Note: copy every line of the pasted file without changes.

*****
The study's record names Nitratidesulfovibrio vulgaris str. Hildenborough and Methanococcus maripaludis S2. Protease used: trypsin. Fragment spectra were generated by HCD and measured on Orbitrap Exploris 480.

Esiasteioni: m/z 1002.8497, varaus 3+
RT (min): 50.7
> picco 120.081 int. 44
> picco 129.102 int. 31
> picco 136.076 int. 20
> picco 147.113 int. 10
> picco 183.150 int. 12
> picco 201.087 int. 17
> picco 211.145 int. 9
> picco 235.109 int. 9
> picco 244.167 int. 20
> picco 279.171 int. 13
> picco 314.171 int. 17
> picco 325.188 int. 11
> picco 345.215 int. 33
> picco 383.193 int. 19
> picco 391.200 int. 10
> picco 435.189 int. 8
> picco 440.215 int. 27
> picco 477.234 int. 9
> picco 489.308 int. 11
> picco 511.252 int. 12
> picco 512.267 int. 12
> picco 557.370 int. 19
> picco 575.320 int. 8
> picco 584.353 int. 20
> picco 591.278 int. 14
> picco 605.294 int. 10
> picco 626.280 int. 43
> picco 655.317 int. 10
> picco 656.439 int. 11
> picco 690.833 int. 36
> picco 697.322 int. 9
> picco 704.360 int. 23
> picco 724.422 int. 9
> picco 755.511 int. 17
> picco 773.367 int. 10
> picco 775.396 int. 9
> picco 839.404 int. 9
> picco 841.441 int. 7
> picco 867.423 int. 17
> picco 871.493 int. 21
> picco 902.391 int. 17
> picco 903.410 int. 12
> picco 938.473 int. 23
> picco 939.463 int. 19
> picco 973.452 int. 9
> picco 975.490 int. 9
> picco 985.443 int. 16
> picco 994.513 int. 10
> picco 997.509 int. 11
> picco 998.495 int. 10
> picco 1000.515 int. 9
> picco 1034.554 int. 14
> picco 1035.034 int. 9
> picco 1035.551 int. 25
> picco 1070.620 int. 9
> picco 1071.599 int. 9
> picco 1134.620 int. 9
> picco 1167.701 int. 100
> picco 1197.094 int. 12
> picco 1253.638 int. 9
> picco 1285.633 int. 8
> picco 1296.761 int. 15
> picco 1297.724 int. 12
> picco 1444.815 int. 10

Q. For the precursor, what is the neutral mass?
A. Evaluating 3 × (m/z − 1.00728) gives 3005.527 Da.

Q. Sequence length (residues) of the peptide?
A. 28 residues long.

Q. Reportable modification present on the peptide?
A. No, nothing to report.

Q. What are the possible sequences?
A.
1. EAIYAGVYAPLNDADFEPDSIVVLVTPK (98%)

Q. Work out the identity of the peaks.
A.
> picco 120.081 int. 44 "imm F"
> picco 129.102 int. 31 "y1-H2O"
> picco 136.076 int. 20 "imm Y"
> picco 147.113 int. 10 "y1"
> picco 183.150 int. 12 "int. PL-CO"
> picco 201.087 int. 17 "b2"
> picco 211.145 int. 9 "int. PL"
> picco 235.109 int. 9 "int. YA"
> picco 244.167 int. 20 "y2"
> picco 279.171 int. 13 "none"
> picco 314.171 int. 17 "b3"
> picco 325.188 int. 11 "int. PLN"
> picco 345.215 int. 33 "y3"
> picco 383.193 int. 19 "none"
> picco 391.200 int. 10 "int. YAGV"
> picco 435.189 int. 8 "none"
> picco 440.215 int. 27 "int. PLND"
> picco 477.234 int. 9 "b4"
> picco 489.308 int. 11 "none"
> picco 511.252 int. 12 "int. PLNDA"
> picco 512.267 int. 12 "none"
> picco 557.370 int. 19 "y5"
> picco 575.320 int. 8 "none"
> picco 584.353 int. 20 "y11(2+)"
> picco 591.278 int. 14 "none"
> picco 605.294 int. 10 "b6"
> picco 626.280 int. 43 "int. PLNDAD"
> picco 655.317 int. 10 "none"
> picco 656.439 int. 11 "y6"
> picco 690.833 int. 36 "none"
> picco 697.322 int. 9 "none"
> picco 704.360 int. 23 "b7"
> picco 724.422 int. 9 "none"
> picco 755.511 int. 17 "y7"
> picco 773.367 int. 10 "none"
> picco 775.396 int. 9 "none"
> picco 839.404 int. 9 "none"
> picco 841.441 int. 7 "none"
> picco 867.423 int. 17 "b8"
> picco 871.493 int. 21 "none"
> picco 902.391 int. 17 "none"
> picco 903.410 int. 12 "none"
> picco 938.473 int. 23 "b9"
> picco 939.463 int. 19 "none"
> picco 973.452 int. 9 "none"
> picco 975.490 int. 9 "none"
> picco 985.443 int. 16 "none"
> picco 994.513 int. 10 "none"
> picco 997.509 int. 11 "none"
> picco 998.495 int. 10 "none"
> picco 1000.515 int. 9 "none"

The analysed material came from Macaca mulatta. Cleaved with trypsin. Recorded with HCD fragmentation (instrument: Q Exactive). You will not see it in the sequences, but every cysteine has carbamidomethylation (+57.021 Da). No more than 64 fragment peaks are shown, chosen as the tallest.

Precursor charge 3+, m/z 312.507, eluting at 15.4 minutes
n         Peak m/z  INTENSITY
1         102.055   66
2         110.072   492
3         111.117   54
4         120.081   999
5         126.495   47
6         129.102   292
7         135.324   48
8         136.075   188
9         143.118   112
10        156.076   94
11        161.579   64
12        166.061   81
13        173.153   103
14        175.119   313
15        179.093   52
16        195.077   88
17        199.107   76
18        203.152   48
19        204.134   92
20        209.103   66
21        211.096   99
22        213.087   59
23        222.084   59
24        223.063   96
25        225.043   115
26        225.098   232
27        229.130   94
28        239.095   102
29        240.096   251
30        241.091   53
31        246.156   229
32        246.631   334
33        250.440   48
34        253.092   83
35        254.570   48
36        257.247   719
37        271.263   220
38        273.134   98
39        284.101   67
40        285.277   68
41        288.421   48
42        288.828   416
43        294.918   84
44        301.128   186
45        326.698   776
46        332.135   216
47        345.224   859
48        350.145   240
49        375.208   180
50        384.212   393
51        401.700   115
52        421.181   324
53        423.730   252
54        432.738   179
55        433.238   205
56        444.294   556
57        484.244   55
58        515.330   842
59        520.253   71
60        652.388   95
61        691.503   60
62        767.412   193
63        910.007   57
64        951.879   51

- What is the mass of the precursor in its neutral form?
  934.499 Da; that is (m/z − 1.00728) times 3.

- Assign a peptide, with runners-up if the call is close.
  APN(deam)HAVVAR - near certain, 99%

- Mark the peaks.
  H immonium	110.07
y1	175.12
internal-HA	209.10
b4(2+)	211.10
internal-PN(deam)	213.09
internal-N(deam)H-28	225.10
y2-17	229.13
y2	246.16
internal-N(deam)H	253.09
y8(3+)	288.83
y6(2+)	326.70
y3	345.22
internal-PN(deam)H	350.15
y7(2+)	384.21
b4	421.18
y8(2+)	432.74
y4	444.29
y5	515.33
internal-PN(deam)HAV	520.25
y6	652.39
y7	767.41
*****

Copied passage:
The study's record names Nitratidesulfovibrio vulgaris str. Hildenborough and Methanococcus maripaludis S2. Protease used: trypsin. Fragment spectra were generated by HCD and measured on Orbitrap Exploris 480.

Esiasteioni: m/z 1002.8497, varaus 3+
RT (min): 50.7
> picco 120.081 int. 44
> picco 129.102 int. 31
> picco 136.076 int. 20
> picco 147.113 int. 10
> picco 183.150 int. 12
> picco 201.087 int. 17
> picco 211.145 int. 9
> picco 235.109 int. 9
> picco 244.167 int. 20
> picco 279.171 int. 13
> picco 314.171 int. 17
> picco 325.188 int. 11
> picco 345.215 int. 33
> picco 383.193 int. 19
> picco 391.200 int. 10
> picco 435.189 int. 8
> picco 440.215 int. 27
> picco 477.234 int. 9
> picco 489.308 int. 11
> picco 511.252 int. 12
> picco 512.267 int. 12
> picco 557.370 int. 19
> picco 575.320 int. 8
> picco 584.353 int. 20
> picco 591.278 int. 14
> picco 605.294 int. 10
> picco 626.280 int. 43
> picco 655.317 int. 10
> picco 656.439 int. 11
> picco 690.833 int. 36
> picco 697.322 int. 9
> picco 704.360 int. 23
> picco 724.422 int. 9
> picco 755.511 int. 17
> picco 773.367 int. 10
> picco 775.396 int. 9
> picco 839.404 int. 9
> picco 841.441 int. 7
> picco 867.423 int. 17
> picco 871.493 int. 21
> picco 902.391 int. 17
> picco 903.410 int. 12
> picco 938.473 int. 23
> picco 939.463 int. 19
> picco 973.452 int. 9
> picco 975.490 int. 9
> picco 985.443 int. 16
> picco 994.513 int. 10
> picco 997.509 int. 11
> picco 998.495 int. 10
> picco 1000.515 int. 9
> picco 1034.554 int. 14
> picco 1035.034 int. 9
> picco 1035.551 int. 25
> picco 1070.620 int. 9
> picco 1071.599 int. 9
> picco 1134.620 int. 9
> picco 1167.701 int. 100
> picco 1197.094 int. 12
> picco 1253.638 int. 9
> picco 1285.633 int. 8
> picco 1296.761 int. 15
> picco 1297.724 int. 12
> picco 1444.815 int. 10

Q. For the precursor, what is the neutral mass?
A. Evaluating 3 × (m/z − 1.00728) gives 3005.527 Da.

Q. Sequence length (residues) of the peptide?
A. 28 residues long.

Q. Reportable modification present on the peptide?
A. No, nothing to report.

Q. What are the possible sequences?
A.
1. EAIYAGVYAPLNDADFEPDSIVVLVTPK (98%)

Q. Work out the identity of the peaks.
A.
> picco 120.081 int. 44 "imm F"
> picco 129.102 int. 31 "y1-H2O"
> picco 136.076 int. 20 "imm Y"
> picco 147.113 int. 10 "y1"
> picco 183.150 int. 12 "int. PL-CO"
> picco 201.087 int. 17 "b2"
> picco 211.145 int. 9 "int. PL"
> picco 235.109 int. 9 "int. YA"
> picco 244.167 int. 20 "y2"
> picco 279.171 int. 13 "none"
> picco 314.171 int. 17 "b3"
> picco 325.188 int. 11 "int. PLN"
> picco 345.215 int. 33 "y3"
> picco 383.193 int. 19 "none"
> picco 391.200 int. 10 "int. YAGV"
> picco 435.189 int. 8 "none"
> picco 440.215 int. 27 "int. PLND"
> picco 477.234 int. 9 "b4"
> picco 489.308 int. 11 "none"
> picco 511.252 int. 12 "int. PLNDA"
> picco 512.267 int. 12 "none"
> picco 557.370 int. 19 "y5"
> picco 575.320 int. 8 "none"
> picco 584.353 int. 20 "y11(2+)"
> picco 591.278 int. 14 "none"
> picco 605.294 int. 10 "b6"
> picco 626.280 int. 43 "int. PLNDAD"
> picco 655.317 int. 10 "none"
> picco 656.439 int. 11 "y6"
> picco 690.833 int. 36 "none"
> picco 697.322 int. 9 "none"
> picco 704.360 int. 23 "b7"
> picco 724.422 int. 9 "none"
> picco 755.511 int. 17 "y7"
> picco 773.367 int. 10 "none"
> picco 775.396 int. 9 "none"
> picco 839.404 int. 9 "none"
> picco 841.441 int. 7 "none"
> picco 867.423 int. 17 "b8"
> picco 871.493 int. 21 "none"
> picco 902.391 int. 17 "none"
> picco 903.410 int. 12 "none"
> picco 938.473 int. 23 "b9"
> picco 939.463 int. 19 "none"
> picco 973.452 int. 9 "none"
> picco 975.490 int. 9 "none"
> picco 985.443 int. 16 "none"
> picco 994.513 int. 10 "none"
> picco 997.509 int. 11 "none"
> picco 998.495 int. 10 "none"
> picco 1000.515 int. 9 "none"

The analysed material came from Macaca mulatta. Cleaved with trypsin. Recorded with HCD fragmentation (instrument: Q Exactive). You will not see it in the sequences, but every cysteine has carbamidomethylation (+57.021 Da). No more than 64 fragment peaks are shown, chosen as the tallest.

Precursor charge 3+, m/z 312.507, eluting at 15.4 minutes
n         Peak m/z  INTENSITY
1         102.055   66
2         110.072   492
3         111.117   54
4         120.081   999
5         126.495   47
6         129.102   292
7         135.324   48
8         136.075   188
9         143.118   112
10        156.076   94
11        161.579   64
12        166.061   81
13        173.153   103
14        175.119   313
15        179.093   52
16        195.077   88
17        199.107   76
18        203.152   48
19        204.134   92
20        209.103   66
21        211.096   99
22        213.087   59
23        222.084   59
24        223.063   96
25        225.043   115
26        225.098   232
27        229.130   94
28        239.095   102
29        240.096   251
30        241.091   53
31        246.156   229
32        246.631   334
33        250.440   48
34        253.092   83
35        254.570   48
36        257.247   719
37        271.263   220
38        273.134   98
39        284.101   67
40        285.277   68
41        288.421   48
42        288.828   416
43        294.918   84
44        301.128   186
45        326.698   776
46        332.135   216
47        345.224   859
48        350.145   240
49        375.208   180
50        384.212   393
51        401.700   115
52        421.181   324
53        423.730   252
54        432.738   179
55        433.238   205
56        444.294   556
57        484.244   55
58        515.330   842
59        520.253   71
60        652.388   95
61        691.503   60
62        767.412   193
63        910.007   57
64        951.879   51

- What is the mass of the precursor in its neutral form?
  934.499 Da; that is (m/z − 1.00728) times 3.

- Assign a peptide, with runners-up if the call is close.
  APN(deam)HAVVAR - near certain, 99%

- Mark the peaks.
  H immonium	110.07
y1	175.12
internal-HA	209.10
b4(2+)	211.10
internal-PN(deam)	213.09
internal-N(deam)H-28	225.10
y2-17	229.13
y2	246.16
internal-N(deam)H	253.09
y8(3+)	288.83
y6(2+)	326.70
y3	345.22
internal-PN(deam)H	350.15
y7(2+)	384.21
b4	421.18
y8(2+)	432.74
y4	444.29
y5	515.33
internal-PN(deam)HAV	520.25
y6	652.39
y7	767.41